Also realize that an upright boat doesn't benefit from a fixed central ballast---- only when the boat is heeled does the ballast begin to have an effect, and such boats are not meant to sail at appreciable angles of heel. Yet a human being sitting on the rail has a huge effect in keeping the boat upright. So the significant benefit of keel ballast on a light dinghy would be in preventing turtling and assisting returning the boat to an upright position.
    Definitely not worth the effort I would say.
     
  3. PAR
    Joined: Nov 2003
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    PAR Yacht Designer/Builder

    If you put much weight in a bulb on the end of the dagger, first you'll need some sort of contrivance to lift it, most would use a mast mounded tackle. More importantly would be the affect this would have on the fittings in the rig. The most likely thing to break first would be spreader sockets or upper tangs. In short, sure you can place a hunk of weight under the boat at the end of the board, but you will also have to adjust for the increased rigging loads.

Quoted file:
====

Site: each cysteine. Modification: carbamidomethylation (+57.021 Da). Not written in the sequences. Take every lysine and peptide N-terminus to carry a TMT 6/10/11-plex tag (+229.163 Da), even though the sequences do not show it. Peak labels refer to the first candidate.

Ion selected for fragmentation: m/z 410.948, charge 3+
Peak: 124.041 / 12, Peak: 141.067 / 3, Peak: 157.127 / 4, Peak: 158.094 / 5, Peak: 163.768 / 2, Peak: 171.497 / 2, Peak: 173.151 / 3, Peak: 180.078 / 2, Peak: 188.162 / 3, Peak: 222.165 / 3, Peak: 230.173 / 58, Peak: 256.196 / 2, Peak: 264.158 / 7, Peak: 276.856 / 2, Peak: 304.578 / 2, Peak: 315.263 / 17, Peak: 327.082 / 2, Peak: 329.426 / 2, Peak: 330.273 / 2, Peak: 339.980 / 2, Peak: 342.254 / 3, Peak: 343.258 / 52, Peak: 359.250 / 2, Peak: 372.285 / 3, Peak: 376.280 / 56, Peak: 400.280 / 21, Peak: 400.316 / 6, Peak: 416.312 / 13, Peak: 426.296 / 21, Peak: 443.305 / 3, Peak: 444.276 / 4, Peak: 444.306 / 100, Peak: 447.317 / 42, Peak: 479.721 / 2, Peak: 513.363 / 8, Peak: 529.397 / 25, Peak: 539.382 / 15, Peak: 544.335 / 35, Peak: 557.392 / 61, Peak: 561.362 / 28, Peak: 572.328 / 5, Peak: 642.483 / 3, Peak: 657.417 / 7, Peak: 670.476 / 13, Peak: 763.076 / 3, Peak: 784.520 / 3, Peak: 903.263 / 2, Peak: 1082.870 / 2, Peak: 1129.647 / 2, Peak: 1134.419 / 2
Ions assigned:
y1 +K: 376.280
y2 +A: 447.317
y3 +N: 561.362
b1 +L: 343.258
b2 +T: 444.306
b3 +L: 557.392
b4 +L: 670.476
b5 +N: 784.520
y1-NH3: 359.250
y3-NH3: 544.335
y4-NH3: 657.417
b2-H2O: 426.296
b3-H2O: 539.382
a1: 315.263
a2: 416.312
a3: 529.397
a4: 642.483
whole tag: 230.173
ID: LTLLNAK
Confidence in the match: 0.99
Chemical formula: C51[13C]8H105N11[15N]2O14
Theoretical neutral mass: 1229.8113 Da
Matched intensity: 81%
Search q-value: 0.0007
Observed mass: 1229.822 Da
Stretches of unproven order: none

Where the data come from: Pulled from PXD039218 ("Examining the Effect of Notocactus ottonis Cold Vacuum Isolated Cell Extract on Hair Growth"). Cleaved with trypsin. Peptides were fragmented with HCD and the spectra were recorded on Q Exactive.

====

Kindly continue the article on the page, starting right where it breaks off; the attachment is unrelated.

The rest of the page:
The mirror is fairly stable pram, but capsizes are a reward if you screw up badly enough. This isn't an unwanted thing on a hot summer's day, but not so much in the waters around Wolverhampton (I'm assuming you've mis-spelled it, don't feel bad, I pray to Dog ever night, that my dyslexia will go away too). Take her out on relatively calm days, with winds below 15 knots and preferably below 12. If you are a gross novice sailor, then no more then 10 knots until you get some experience. On the other hand, your Pandora has ballast and isn't likely to toss you in the drink if you screw up. Don't get me wrong, you can capsize it too, but you've got to really screw up, almost wanting to capsize her and she'll have been yelling warnings at you for some time previous to the event as well. Learning to sail in a dinghy is the best route, in spite of the possibility of a capsize. In fact, this possibility should be enough to keep you cautious for while, at least until you have the respect necessary, which, unfortunately is usually because it scared the hell of you. This is a good thing and all sailors have this respect both for mother nature, who can piss on you at will and for boat handling skill, which at times is woefully inadequate for the conditions.